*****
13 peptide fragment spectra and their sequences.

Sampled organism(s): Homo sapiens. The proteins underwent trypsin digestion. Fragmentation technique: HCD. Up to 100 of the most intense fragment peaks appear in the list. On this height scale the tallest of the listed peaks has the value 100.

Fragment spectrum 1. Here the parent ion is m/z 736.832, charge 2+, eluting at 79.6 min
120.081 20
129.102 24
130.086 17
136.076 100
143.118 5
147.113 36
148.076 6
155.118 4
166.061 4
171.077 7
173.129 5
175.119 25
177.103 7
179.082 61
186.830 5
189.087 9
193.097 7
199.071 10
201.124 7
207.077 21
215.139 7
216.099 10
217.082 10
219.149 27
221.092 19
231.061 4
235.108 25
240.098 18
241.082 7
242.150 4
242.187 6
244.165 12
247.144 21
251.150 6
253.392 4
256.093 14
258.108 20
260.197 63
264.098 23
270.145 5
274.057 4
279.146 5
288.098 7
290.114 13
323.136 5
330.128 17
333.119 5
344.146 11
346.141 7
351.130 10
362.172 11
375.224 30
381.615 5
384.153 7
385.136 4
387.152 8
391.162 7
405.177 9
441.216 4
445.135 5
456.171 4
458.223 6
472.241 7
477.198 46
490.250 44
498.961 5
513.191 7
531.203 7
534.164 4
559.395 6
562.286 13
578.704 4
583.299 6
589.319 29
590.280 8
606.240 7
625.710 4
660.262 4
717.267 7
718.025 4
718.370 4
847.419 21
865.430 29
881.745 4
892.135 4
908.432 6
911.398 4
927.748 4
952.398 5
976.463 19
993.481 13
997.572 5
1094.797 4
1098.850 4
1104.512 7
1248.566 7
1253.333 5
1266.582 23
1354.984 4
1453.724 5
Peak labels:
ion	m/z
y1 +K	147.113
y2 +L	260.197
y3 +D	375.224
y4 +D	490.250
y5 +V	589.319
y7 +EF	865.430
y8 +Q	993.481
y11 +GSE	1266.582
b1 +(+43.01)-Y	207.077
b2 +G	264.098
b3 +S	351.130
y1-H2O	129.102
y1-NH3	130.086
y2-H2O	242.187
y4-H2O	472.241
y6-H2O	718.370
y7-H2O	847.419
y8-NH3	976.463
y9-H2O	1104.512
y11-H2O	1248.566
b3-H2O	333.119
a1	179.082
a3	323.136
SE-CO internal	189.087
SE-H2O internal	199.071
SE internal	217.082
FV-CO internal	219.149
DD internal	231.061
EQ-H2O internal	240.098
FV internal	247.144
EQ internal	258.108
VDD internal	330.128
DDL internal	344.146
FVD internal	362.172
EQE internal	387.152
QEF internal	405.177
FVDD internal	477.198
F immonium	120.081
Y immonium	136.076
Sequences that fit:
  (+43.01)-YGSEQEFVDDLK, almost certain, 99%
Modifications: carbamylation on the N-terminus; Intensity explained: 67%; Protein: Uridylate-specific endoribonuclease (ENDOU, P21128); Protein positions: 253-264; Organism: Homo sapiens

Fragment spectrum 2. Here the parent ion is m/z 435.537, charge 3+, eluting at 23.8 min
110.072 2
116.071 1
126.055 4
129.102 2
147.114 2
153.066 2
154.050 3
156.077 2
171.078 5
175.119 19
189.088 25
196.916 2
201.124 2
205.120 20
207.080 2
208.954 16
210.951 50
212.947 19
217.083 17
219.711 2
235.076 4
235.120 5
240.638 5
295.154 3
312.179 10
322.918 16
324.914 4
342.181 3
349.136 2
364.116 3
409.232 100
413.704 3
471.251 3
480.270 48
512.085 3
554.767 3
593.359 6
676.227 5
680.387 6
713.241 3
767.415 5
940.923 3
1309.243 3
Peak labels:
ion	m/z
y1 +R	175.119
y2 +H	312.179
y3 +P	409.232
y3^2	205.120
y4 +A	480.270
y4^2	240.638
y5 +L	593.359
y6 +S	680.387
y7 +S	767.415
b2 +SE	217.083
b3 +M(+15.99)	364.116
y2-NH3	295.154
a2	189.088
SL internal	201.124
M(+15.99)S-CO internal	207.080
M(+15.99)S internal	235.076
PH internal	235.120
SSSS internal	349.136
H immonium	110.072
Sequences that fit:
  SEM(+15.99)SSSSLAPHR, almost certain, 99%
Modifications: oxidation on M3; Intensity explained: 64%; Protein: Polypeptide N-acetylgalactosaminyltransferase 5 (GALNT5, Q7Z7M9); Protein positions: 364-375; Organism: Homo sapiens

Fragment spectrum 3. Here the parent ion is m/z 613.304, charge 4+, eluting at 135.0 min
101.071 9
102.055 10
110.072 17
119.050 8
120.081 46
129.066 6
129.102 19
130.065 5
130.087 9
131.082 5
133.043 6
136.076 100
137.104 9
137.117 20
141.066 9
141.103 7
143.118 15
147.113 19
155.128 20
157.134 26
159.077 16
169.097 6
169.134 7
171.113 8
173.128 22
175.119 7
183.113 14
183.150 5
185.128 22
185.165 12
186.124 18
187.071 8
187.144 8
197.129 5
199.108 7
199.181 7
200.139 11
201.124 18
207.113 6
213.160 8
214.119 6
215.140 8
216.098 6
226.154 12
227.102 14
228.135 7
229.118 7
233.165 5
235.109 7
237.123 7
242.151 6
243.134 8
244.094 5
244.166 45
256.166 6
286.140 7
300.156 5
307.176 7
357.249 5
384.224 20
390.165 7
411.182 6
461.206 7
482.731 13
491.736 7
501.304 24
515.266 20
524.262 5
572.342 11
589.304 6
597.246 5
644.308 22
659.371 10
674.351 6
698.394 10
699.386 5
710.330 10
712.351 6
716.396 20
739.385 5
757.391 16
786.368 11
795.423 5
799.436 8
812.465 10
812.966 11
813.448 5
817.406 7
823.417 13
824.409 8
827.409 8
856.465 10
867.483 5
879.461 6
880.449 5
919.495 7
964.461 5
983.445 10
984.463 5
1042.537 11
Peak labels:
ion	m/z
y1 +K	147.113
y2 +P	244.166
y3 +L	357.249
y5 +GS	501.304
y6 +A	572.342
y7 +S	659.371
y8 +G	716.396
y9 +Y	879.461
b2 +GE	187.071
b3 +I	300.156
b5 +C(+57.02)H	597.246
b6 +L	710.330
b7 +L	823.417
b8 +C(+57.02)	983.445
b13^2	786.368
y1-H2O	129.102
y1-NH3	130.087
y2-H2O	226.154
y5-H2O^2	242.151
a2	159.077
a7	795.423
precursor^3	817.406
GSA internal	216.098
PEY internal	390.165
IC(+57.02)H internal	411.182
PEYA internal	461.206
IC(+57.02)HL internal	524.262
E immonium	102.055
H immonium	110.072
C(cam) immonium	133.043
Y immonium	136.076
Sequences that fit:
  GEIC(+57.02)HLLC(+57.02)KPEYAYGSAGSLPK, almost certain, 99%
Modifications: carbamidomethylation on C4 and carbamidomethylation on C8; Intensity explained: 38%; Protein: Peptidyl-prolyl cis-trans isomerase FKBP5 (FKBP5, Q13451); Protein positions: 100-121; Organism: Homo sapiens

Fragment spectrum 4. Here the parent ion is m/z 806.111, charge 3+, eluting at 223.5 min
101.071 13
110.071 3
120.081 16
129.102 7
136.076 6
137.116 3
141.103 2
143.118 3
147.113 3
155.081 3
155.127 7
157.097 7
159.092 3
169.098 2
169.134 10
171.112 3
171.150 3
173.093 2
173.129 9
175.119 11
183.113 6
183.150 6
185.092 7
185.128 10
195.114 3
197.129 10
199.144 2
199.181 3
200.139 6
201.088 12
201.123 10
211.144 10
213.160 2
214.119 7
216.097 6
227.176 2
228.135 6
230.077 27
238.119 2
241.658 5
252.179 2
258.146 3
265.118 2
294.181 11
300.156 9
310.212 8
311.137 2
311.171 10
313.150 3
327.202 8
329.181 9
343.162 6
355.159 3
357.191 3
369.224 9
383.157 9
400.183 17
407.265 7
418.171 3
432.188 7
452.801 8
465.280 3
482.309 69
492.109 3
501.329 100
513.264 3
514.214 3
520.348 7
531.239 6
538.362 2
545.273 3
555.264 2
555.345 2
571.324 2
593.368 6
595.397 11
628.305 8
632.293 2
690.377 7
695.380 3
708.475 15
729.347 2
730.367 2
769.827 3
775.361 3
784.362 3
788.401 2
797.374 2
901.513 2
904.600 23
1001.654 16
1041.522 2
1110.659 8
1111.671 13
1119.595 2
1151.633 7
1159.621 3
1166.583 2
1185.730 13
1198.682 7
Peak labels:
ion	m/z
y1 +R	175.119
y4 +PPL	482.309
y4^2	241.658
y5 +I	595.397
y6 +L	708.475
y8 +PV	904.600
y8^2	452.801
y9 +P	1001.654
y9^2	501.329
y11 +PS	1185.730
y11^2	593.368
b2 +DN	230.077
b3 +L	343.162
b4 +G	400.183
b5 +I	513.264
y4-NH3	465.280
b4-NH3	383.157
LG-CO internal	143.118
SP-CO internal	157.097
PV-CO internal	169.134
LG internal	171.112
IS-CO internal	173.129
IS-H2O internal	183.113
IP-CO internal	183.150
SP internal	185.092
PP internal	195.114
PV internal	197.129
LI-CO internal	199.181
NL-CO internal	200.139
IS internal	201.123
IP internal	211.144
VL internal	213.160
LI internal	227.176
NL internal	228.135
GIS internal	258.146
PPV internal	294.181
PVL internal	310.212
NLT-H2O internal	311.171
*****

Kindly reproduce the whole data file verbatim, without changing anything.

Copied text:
13 peptide fragment spectra and their sequences.

Sampled organism(s): Homo sapiens. The proteins underwent trypsin digestion. Fragmentation technique: HCD. Up to 100 of the most intense fragment peaks appear in the list. On this height scale the tallest of the listed peaks has the value 100.

Fragment spectrum 1. Here the parent ion is m/z 736.832, charge 2+, eluting at 79.6 min
120.081 20
129.102 24
130.086 17
136.076 100
143.118 5
147.113 36
148.076 6
155.118 4
166.061 4
171.077 7
173.129 5
175.119 25
177.103 7
179.082 61
186.830 5
189.087 9
193.097 7
199.071 10
201.124 7
207.077 21
215.139 7
216.099 10
217.082 10
219.149 27
221.092 19
231.061 4
235.108 25
240.098 18
241.082 7
242.150 4
242.187 6
244.165 12
247.144 21
251.150 6
253.392 4
256.093 14
258.108 20
260.197 63
264.098 23
270.145 5
274.057 4
279.146 5
288.098 7
290.114 13
323.136 5
330.128 17
333.119 5
344.146 11
346.141 7
351.130 10
362.172 11
375.224 30
381.615 5
384.153 7
385.136 4
387.152 8
391.162 7
405.177 9
441.216 4
445.135 5
456.171 4
458.223 6
472.241 7
477.198 46
490.250 44
498.961 5
513.191 7
531.203 7
534.164 4
559.395 6
562.286 13
578.704 4
583.299 6
589.319 29
590.280 8
606.240 7
625.710 4
660.262 4
717.267 7
718.025 4
718.370 4
847.419 21
865.430 29
881.745 4
892.135 4
908.432 6
911.398 4
927.748 4
952.398 5
976.463 19
993.481 13
997.572 5
1094.797 4
1098.850 4
1104.512 7
1248.566 7
1253.333 5
1266.582 23
1354.984 4
1453.724 5
Peak labels:
ion	m/z
y1 +K	147.113
y2 +L	260.197
y3 +D	375.224
y4 +D	490.250
y5 +V	589.319
y7 +EF	865.430
y8 +Q	993.481
y11 +GSE	1266.582
b1 +(+43.01)-Y	207.077
b2 +G	264.098
b3 +S	351.130
y1-H2O	129.102
y1-NH3	130.086
y2-H2O	242.187
y4-H2O	472.241
y6-H2O	718.370
y7-H2O	847.419
y8-NH3	976.463
y9-H2O	1104.512
y11-H2O	1248.566
b3-H2O	333.119
a1	179.082
a3	323.136
SE-CO internal	189.087
SE-H2O internal	199.071
SE internal	217.082
FV-CO internal	219.149
DD internal	231.061
EQ-H2O internal	240.098
FV internal	247.144
EQ internal	258.108
VDD internal	330.128
DDL internal	344.146
FVD internal	362.172
EQE internal	387.152
QEF internal	405.177
FVDD internal	477.198
F immonium	120.081
Y immonium	136.076
Sequences that fit:
  (+43.01)-YGSEQEFVDDLK, almost certain, 99%
Modifications: carbamylation on the N-terminus; Intensity explained: 67%; Protein: Uridylate-specific endoribonuclease (ENDOU, P21128); Protein positions: 253-264; Organism: Homo sapiens

Fragment spectrum 2. Here the parent ion is m/z 435.537, charge 3+, eluting at 23.8 min
110.072 2
116.071 1
126.055 4
129.102 2
147.114 2
153.066 2
154.050 3
156.077 2
171.078 5
175.119 19
189.088 25
196.916 2
201.124 2
205.120 20
207.080 2
208.954 16
210.951 50
212.947 19
217.083 17
219.711 2
235.076 4
235.120 5
240.638 5
295.154 3
312.179 10
322.918 16
324.914 4
342.181 3
349.136 2
364.116 3
409.232 100
413.704 3
471.251 3
480.270 48
512.085 3
554.767 3
593.359 6
676.227 5
680.387 6
713.241 3
767.415 5
940.923 3
1309.243 3
Peak labels:
ion	m/z
y1 +R	175.119
y2 +H	312.179
y3 +P	409.232
y3^2	205.120
y4 +A	480.270
y4^2	240.638
y5 +L	593.359
y6 +S	680.387
y7 +S	767.415
b2 +SE	217.083
b3 +M(+15.99)	364.116
y2-NH3	295.154
a2	189.088
SL internal	201.124
M(+15.99)S-CO internal	207.080
M(+15.99)S internal	235.076
PH internal	235.120
SSSS internal	349.136
H immonium	110.072
Sequences that fit:
  SEM(+15.99)SSSSLAPHR, almost certain, 99%
Modifications: oxidation on M3; Intensity explained: 64%; Protein: Polypeptide N-acetylgalactosaminyltransferase 5 (GALNT5, Q7Z7M9); Protein positions: 364-375; Organism: Homo sapiens

Fragment spectrum 3. Here the parent ion is m/z 613.304, charge 4+, eluting at 135.0 min
101.071 9
102.055 10
110.072 17
119.050 8
120.081 46
129.066 6
129.102 19
130.065 5
130.087 9
131.082 5
133.043 6
136.076 100
137.104 9
137.117 20
141.066 9
141.103 7
143.118 15
147.113 19
155.128 20
157.134 26
159.077 16
169.097 6
169.134 7
171.113 8
173.128 22
175.119 7
183.113 14
183.150 5
185.128 22
185.165 12
186.124 18
187.071 8
187.144 8
197.129 5
199.108 7
199.181 7
200.139 11
201.124 18
207.113 6
213.160 8
214.119 6
215.140 8
216.098 6
226.154 12
227.102 14
228.135 7
229.118 7
233.165 5
235.109 7
237.123 7
242.151 6
243.134 8
244.094 5
244.166 45
256.166 6
286.140 7
300.156 5
307.176 7
357.249 5
384.224 20
390.165 7
411.182 6
461.206 7
482.731 13
491.736 7
501.304 24
515.266 20
524.262 5
572.342 11
589.304 6
597.246 5
644.308 22
659.371 10
674.351 6
698.394 10
699.386 5
710.330 10
712.351 6
716.396 20
739.385 5
757.391 16
786.368 11
795.423 5
799.436 8
812.465 10
812.966 11
813.448 5
817.406 7
823.417 13
824.409 8
827.409 8
856.465 10
867.483 5
879.461 6
880.449 5
919.495 7
964.461 5
983.445 10
984.463 5
1042.537 11
Peak labels:
ion	m/z
y1 +K	147.113
y2 +P	244.166
y3 +L	357.249
y5 +GS	501.304
y6 +A	572.342
y7 +S	659.371
y8 +G	716.396
y9 +Y	879.461
b2 +GE	187.071
b3 +I	300.156
b5 +C(+57.02)H	597.246
b6 +L	710.330
b7 +L	823.417
b8 +C(+57.02)	983.445
b13^2	786.368
y1-H2O	129.102
y1-NH3	130.087
y2-H2O	226.154
y5-H2O^2	242.151
a2	159.077
a7	795.423
precursor^3	817.406
GSA internal	216.098
PEY internal	390.165
IC(+57.02)H internal	411.182
PEYA internal	461.206
IC(+57.02)HL internal	524.262
E immonium	102.055
H immonium	110.072
C(cam) immonium	133.043
Y immonium	136.076
Sequences that fit:
  GEIC(+57.02)HLLC(+57.02)KPEYAYGSAGSLPK, almost certain, 99%
Modifications: carbamidomethylation on C4 and carbamidomethylation on C8; Intensity explained: 38%; Protein: Peptidyl-prolyl cis-trans isomerase FKBP5 (FKBP5, Q13451); Protein positions: 100-121; Organism: Homo sapiens

Fragment spectrum 4. Here the parent ion is m/z 806.111, charge 3+, eluting at 223.5 min
101.071 13
110.071 3
120.081 16
129.102 7
136.076 6
137.116 3
141.103 2
143.118 3
147.113 3
155.081 3
155.127 7
157.097 7
159.092 3
169.098 2
169.134 10
171.112 3
171.150 3
173.093 2
173.129 9
175.119 11
183.113 6
183.150 6
185.092 7
185.128 10
195.114 3
197.129 10
199.144 2
199.181 3
200.139 6
201.088 12
201.123 10
211.144 10
213.160 2
214.119 7
216.097 6
227.176 2
228.135 6
230.077 27
238.119 2
241.658 5
252.179 2
258.146 3
265.118 2
294.181 11
300.156 9
310.212 8
311.137 2
311.171 10
313.150 3
327.202 8
329.181 9
343.162 6
355.159 3
357.191 3
369.224 9
383.157 9
400.183 17
407.265 7
418.171 3
432.188 7
452.801 8
465.280 3
482.309 69
492.109 3
501.329 100
513.264 3
514.214 3
520.348 7
531.239 6
538.362 2
545.273 3
555.264 2
555.345 2
571.324 2
593.368 6
595.397 11
628.305 8
632.293 2
690.377 7
695.380 3
708.475 15
729.347 2
730.367 2
769.827 3
775.361 3
784.362 3
788.401 2
797.374 2
901.513 2
904.600 23
1001.654 16
1041.522 2
1110.659 8
1111.671 13
1119.595 2
1151.633 7
1159.621 3
1166.583 2
1185.730 13
1198.682 7
Peak labels:
ion	m/z
y1 +R	175.119
y4 +PPL	482.309
y4^2	241.658
y5 +I	595.397
y6 +L	708.475
y8 +PV	904.600
y8^2	452.801
y9 +P	1001.654
y9^2	501.329
y11 +PS	1185.730
y11^2	593.368
b2 +DN	230.077
b3 +L	343.162
b4 +G	400.183
b5 +I	513.264
y4-NH3	465.280
b4-NH3	383.157
LG-CO internal	143.118
SP-CO internal	157.097
PV-CO internal	169.134
LG internal	171.112
IS-CO internal	173.129
IS-H2O internal	183.113
IP-CO internal	183.150
SP internal	185.092
PP internal	195.114
PV internal	197.129
LI-CO internal	199.181
NL-CO internal	200.139
IS internal	201.123
IP internal	211.144
VL internal	213.160
LI internal	227.176
NL internal	228.135
GIS internal	258.146
PPV internal	294.181
PVL internal	310.212
NLT-H2O internal	311.171